Marla’s positively marvelous
December 7, 2020
Marla Berry is the kind of cashier who will try to make you smile as you pass through her checkout lane.
“I just want people to leave happy,” she says. “If somebody comes through and they don’t look like they're having a good day — which, especially now, is common — I just want them to be able to get through the line quickly, and if I can help them leave in a better mood, then good.”
The stereotype of East Coast kindness holds true for Marla, who’s a part-time front-end colleague at the Atlantic Superstore® location in Moncton, N.B. One of her daughters was already working at the store as a cake decorator when Marla got a job there in May 2019.
Her family had recently moved to Shediac, 20 minutes outside of Moncton, and Marla was having a hard time finding students for her piano lessons because she doesn’t speak French. So she applied to the store, even though she’d never worked retail before.
That didn’t matter; customers love Marla. In July, her store manager received a letter from a customer, raving about Marla’s warmth and friendliness. And several others come specifically to her at checkout. “There’s a few people that, when we chat, it’s like a table tennis game, going back and forth with comments,” Marla says with a laugh.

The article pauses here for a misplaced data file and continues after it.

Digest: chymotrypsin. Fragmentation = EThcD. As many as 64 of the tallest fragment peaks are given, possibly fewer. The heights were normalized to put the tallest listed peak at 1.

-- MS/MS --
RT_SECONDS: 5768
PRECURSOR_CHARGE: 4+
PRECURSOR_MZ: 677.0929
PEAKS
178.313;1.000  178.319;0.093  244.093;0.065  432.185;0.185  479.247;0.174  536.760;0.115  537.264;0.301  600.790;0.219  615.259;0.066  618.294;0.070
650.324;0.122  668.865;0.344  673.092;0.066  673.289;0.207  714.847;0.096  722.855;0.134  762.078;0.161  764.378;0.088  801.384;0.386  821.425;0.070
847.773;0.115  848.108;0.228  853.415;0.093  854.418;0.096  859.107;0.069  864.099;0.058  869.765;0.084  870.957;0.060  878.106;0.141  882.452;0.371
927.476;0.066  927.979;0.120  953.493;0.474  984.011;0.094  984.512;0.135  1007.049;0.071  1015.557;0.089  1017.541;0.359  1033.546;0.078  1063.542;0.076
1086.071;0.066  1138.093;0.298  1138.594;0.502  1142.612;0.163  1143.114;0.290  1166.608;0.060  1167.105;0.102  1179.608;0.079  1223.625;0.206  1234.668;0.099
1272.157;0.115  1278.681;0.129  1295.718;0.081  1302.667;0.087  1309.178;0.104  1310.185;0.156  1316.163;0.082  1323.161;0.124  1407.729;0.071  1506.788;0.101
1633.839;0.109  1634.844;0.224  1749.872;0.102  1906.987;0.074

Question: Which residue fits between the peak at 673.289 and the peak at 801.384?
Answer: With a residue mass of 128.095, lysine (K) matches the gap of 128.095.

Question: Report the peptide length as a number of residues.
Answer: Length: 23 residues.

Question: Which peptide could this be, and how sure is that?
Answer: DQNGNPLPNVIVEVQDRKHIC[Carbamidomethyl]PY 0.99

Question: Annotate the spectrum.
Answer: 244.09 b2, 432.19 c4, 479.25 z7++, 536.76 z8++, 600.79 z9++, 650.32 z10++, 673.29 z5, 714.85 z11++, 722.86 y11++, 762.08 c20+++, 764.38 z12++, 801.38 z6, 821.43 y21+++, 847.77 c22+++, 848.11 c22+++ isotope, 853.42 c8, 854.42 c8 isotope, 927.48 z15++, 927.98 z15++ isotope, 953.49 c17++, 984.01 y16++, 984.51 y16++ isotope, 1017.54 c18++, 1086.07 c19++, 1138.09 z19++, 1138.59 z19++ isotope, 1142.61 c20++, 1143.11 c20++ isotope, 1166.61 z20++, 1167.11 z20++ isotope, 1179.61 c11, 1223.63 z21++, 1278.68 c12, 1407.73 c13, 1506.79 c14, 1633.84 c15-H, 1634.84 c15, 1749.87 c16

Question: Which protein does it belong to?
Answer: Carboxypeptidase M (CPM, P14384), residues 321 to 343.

One of her regulars is Mr. Chocolate. When the man first came through her line, he was buying a handful of dark chocolate bars. “My favourite!” Marla said in her usual upbeat tone. As she rung him through, he said, “Next week, you’re getting one.”
Three or four times since, he’s given her one of the bars he buys, despite her initial protests. “That’s just a sweet thing,” she says. “Literally!”
Not every customer is friendly or courteous, though, and the stress of COVID-19 has taken a toll on all of us. When interacting with customers who seem frustrated or anxious, she tries to be gentle with them.
Even Marla isn’t always feeling her best — she’s human, after all. On those days, she says she puts her negative emotions in a box in her head when she comes to work.
“There's no reason to give that to customers,” she says. “And there’s usually something that happens in the first two or three people I interact with that’s a really fun thing or good thing. And I’ll say, ‘You just made my day, thank you.’ Or I’ll tell them they get a gold star for best customer of the day."
Keeping a positive attitude is a skill Marla has honed over time. Years ago, her twin sons were born premature, with several developmental challenges. Now grown, they both reside in Nova Scotia, one of whom lives in a group home.
“A lot of people would say to my husband and I, ‘How do you deal with that?’ And we said, ‘Look, you can laugh about something or you can cry about it.’ And I think it’s just easier to have a sense of humour about things. There’s a time for it and a time not for it, I know that. But positivity works a whole lot better than the negativity.”